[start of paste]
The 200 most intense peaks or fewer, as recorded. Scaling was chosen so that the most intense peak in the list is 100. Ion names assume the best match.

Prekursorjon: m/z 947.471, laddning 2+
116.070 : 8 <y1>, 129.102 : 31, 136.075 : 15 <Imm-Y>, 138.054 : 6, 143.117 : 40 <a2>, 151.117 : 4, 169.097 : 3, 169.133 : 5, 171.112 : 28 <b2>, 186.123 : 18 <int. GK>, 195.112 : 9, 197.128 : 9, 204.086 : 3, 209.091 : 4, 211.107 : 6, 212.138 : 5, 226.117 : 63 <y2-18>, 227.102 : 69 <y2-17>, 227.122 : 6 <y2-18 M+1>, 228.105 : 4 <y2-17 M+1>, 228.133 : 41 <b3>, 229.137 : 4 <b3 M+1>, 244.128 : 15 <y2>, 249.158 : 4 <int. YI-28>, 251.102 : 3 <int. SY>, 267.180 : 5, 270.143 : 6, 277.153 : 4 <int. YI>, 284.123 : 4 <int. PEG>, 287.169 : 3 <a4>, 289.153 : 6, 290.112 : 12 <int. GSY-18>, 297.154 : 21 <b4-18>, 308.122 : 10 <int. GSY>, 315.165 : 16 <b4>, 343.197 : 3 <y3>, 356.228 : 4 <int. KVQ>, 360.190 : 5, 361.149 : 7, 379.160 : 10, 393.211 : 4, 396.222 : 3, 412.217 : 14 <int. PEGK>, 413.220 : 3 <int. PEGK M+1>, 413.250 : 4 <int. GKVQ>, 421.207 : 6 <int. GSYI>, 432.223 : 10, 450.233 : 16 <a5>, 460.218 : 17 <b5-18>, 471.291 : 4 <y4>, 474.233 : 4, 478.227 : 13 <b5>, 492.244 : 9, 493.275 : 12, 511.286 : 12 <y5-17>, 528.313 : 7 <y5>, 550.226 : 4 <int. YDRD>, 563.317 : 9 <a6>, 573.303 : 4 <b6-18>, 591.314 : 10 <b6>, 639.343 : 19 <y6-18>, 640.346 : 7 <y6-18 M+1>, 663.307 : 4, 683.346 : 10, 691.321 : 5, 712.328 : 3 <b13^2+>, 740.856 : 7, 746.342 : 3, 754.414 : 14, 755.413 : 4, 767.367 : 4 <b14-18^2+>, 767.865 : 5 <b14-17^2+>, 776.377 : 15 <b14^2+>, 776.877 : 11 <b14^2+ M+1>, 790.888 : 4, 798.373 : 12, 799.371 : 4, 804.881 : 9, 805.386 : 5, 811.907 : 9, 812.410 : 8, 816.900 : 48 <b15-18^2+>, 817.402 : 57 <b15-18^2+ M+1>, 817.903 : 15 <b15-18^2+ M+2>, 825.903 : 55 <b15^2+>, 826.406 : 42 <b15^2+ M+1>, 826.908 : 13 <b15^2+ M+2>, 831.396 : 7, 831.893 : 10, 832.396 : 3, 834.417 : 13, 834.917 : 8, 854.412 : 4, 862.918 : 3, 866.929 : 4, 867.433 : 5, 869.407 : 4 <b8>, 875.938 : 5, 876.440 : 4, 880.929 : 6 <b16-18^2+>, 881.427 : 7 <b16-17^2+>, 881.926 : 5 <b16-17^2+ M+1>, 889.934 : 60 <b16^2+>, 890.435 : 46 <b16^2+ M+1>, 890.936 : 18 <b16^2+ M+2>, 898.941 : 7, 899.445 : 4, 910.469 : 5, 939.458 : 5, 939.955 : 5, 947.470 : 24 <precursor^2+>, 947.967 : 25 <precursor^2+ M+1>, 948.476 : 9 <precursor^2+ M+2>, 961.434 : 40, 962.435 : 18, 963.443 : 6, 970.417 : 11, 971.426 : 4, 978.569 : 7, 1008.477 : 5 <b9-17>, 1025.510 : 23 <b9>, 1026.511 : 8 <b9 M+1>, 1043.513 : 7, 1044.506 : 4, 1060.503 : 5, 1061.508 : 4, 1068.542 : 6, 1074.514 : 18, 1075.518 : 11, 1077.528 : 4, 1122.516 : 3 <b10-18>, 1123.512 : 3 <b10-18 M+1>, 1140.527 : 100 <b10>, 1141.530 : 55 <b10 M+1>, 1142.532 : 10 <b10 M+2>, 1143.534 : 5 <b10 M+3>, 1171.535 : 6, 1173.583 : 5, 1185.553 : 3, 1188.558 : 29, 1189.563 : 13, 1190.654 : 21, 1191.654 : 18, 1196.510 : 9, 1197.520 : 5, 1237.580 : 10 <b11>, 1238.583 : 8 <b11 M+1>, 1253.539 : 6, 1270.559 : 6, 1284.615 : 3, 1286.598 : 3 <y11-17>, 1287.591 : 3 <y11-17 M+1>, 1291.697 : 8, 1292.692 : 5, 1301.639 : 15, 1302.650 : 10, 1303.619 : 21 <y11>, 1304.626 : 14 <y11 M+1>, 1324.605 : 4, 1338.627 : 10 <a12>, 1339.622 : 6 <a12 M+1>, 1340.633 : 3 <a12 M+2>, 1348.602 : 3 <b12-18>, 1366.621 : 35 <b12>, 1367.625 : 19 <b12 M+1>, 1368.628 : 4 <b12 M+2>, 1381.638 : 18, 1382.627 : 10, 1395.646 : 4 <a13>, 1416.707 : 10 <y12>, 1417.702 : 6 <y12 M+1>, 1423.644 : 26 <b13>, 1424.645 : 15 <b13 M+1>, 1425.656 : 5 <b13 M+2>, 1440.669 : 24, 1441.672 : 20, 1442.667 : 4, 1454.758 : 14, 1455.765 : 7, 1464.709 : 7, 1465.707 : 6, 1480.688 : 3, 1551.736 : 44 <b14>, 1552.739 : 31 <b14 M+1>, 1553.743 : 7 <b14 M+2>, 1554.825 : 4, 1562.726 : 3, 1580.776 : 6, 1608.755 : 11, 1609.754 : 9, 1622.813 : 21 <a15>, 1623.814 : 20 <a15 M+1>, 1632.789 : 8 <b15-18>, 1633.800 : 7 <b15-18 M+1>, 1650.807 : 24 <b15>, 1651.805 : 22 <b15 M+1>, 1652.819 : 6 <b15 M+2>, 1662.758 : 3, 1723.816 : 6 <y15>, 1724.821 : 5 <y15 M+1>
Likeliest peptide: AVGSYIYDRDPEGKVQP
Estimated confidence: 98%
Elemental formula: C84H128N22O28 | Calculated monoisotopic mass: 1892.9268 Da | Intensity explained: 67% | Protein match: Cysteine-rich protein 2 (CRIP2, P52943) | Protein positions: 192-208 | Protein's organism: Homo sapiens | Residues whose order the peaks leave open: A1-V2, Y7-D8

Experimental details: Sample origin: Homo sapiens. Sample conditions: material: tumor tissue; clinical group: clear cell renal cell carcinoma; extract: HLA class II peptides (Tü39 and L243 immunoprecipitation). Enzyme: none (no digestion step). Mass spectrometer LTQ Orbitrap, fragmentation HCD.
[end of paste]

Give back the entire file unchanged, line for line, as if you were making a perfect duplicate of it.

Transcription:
The 200 most intense peaks or fewer, as recorded. Scaling was chosen so that the most intense peak in the list is 100. Ion names assume the best match.

Prekursorjon: m/z 947.471, laddning 2+
116.070 : 8 <y1>, 129.102 : 31, 136.075 : 15 <Imm-Y>, 138.054 : 6, 143.117 : 40 <a2>, 151.117 : 4, 169.097 : 3, 169.133 : 5, 171.112 : 28 <b2>, 186.123 : 18 <int. GK>, 195.112 : 9, 197.128 : 9, 204.086 : 3, 209.091 : 4, 211.107 : 6, 212.138 : 5, 226.117 : 63 <y2-18>, 227.102 : 69 <y2-17>, 227.122 : 6 <y2-18 M+1>, 228.105 : 4 <y2-17 M+1>, 228.133 : 41 <b3>, 229.137 : 4 <b3 M+1>, 244.128 : 15 <y2>, 249.158 : 4 <int. YI-28>, 251.102 : 3 <int. SY>, 267.180 : 5, 270.143 : 6, 277.153 : 4 <int. YI>, 284.123 : 4 <int. PEG>, 287.169 : 3 <a4>, 289.153 : 6, 290.112 : 12 <int. GSY-18>, 297.154 : 21 <b4-18>, 308.122 : 10 <int. GSY>, 315.165 : 16 <b4>, 343.197 : 3 <y3>, 356.228 : 4 <int. KVQ>, 360.190 : 5, 361.149 : 7, 379.160 : 10, 393.211 : 4, 396.222 : 3, 412.217 : 14 <int. PEGK>, 413.220 : 3 <int. PEGK M+1>, 413.250 : 4 <int. GKVQ>, 421.207 : 6 <int. GSYI>, 432.223 : 10, 450.233 : 16 <a5>, 460.218 : 17 <b5-18>, 471.291 : 4 <y4>, 474.233 : 4, 478.227 : 13 <b5>, 492.244 : 9, 493.275 : 12, 511.286 : 12 <y5-17>, 528.313 : 7 <y5>, 550.226 : 4 <int. YDRD>, 563.317 : 9 <a6>, 573.303 : 4 <b6-18>, 591.314 : 10 <b6>, 639.343 : 19 <y6-18>, 640.346 : 7 <y6-18 M+1>, 663.307 : 4, 683.346 : 10, 691.321 : 5, 712.328 : 3 <b13^2+>, 740.856 : 7, 746.342 : 3, 754.414 : 14, 755.413 : 4, 767.367 : 4 <b14-18^2+>, 767.865 : 5 <b14-17^2+>, 776.377 : 15 <b14^2+>, 776.877 : 11 <b14^2+ M+1>, 790.888 : 4, 798.373 : 12, 799.371 : 4, 804.881 : 9, 805.386 : 5, 811.907 : 9, 812.410 : 8, 816.900 : 48 <b15-18^2+>, 817.402 : 57 <b15-18^2+ M+1>, 817.903 : 15 <b15-18^2+ M+2>, 825.903 : 55 <b15^2+>, 826.406 : 42 <b15^2+ M+1>, 826.908 : 13 <b15^2+ M+2>, 831.396 : 7, 831.893 : 10, 832.396 : 3, 834.417 : 13, 834.917 : 8, 854.412 : 4, 862.918 : 3, 866.929 : 4, 867.433 : 5, 869.407 : 4 <b8>, 875.938 : 5, 876.440 : 4, 880.929 : 6 <b16-18^2+>, 881.427 : 7 <b16-17^2+>, 881.926 : 5 <b16-17^2+ M+1>, 889.934 : 60 <b16^2+>, 890.435 : 46 <b16^2+ M+1>, 890.936 : 18 <b16^2+ M+2>, 898.941 : 7, 899.445 : 4, 910.469 : 5, 939.458 : 5, 939.955 : 5, 947.470 : 24 <precursor^2+>, 947.967 : 25 <precursor^2+ M+1>, 948.476 : 9 <precursor^2+ M+2>, 961.434 : 40, 962.435 : 18, 963.443 : 6, 970.417 : 11, 971.426 : 4, 978.569 : 7, 1008.477 : 5 <b9-17>, 1025.510 : 23 <b9>, 1026.511 : 8 <b9 M+1>, 1043.513 : 7, 1044.506 : 4, 1060.503 : 5, 1061.508 : 4, 1068.542 : 6, 1074.514 : 18, 1075.518 : 11, 1077.528 : 4, 1122.516 : 3 <b10-18>, 1123.512 : 3 <b10-18 M+1>, 1140.527 : 100 <b10>, 1141.530 : 55 <b10 M+1>, 1142.532 : 10 <b10 M+2>, 1143.534 : 5 <b10 M+3>, 1171.535 : 6, 1173.583 : 5, 1185.553 : 3, 1188.558 : 29, 1189.563 : 13, 1190.654 : 21, 1191.654 : 18, 1196.510 : 9, 1197.520 : 5, 1237.580 : 10 <b11>, 1238.583 : 8 <b11 M+1>, 1253.539 : 6, 1270.559 : 6, 1284.615 : 3, 1286.598 : 3 <y11-17>, 1287.591 : 3 <y11-17 M+1>, 1291.697 : 8, 1292.692 : 5, 1301.639 : 15, 1302.650 : 10, 1303.619 : 21 <y11>, 1304.626 : 14 <y11 M+1>, 1324.605 : 4, 1338.627 : 10 <a12>, 1339.622 : 6 <a12 M+1>, 1340.633 : 3 <a12 M+2>, 1348.602 : 3 <b12-18>, 1366.621 : 35 <b12>, 1367.625 : 19 <b12 M+1>, 1368.628 : 4 <b12 M+2>, 1381.638 : 18, 1382.627 : 10, 1395.646 : 4 <a13>, 1416.707 : 10 <y12>, 1417.702 : 6 <y12 M+1>, 1423.644 : 26 <b13>, 1424.645 : 15 <b13 M+1>, 1425.656 : 5 <b13 M+2>, 1440.669 : 24, 1441.672 : 20, 1442.667 : 4, 1454.758 : 14, 1455.765 : 7, 1464.709 : 7, 1465.707 : 6, 1480.688 : 3, 1551.736 : 44 <b14>, 1552.739 : 31 <b14 M+1>, 1553.743 : 7 <b14 M+2>, 1554.825 : 4, 1562.726 : 3, 1580.776 : 6, 1608.755 : 11, 1609.754 : 9, 1622.813 : 21 <a15>, 1623.814 : 20 <a15 M+1>, 1632.789 : 8 <b15-18>, 1633.800 : 7 <b15-18 M+1>, 1650.807 : 24 <b15>, 1651.805 : 22 <b15 M+1>, 1652.819 : 6 <b15 M+2>, 1662.758 : 3, 1723.816 : 6 <y15>, 1724.821 : 5 <y15 M+1>
Likeliest peptide: AVGSYIYDRDPEGKVQP
Estimated confidence: 98%
Elemental formula: C84H128N22O28 | Calculated monoisotopic mass: 1892.9268 Da | Intensity explained: 67% | Protein match: Cysteine-rich protein 2 (CRIP2, P52943) | Protein positions: 192-208 | Protein's organism: Homo sapiens | Residues whose order the peaks leave open: A1-V2, Y7-D8

Experimental details: Sample origin: Homo sapiens. Sample conditions: material: tumor tissue; clinical group: clear cell renal cell carcinoma; extract: HLA class II peptides (Tü39 and L243 immunoprecipitation). Enzyme: none (no digestion step). Mass spectrometer LTQ Orbitrap, fragmentation HCD.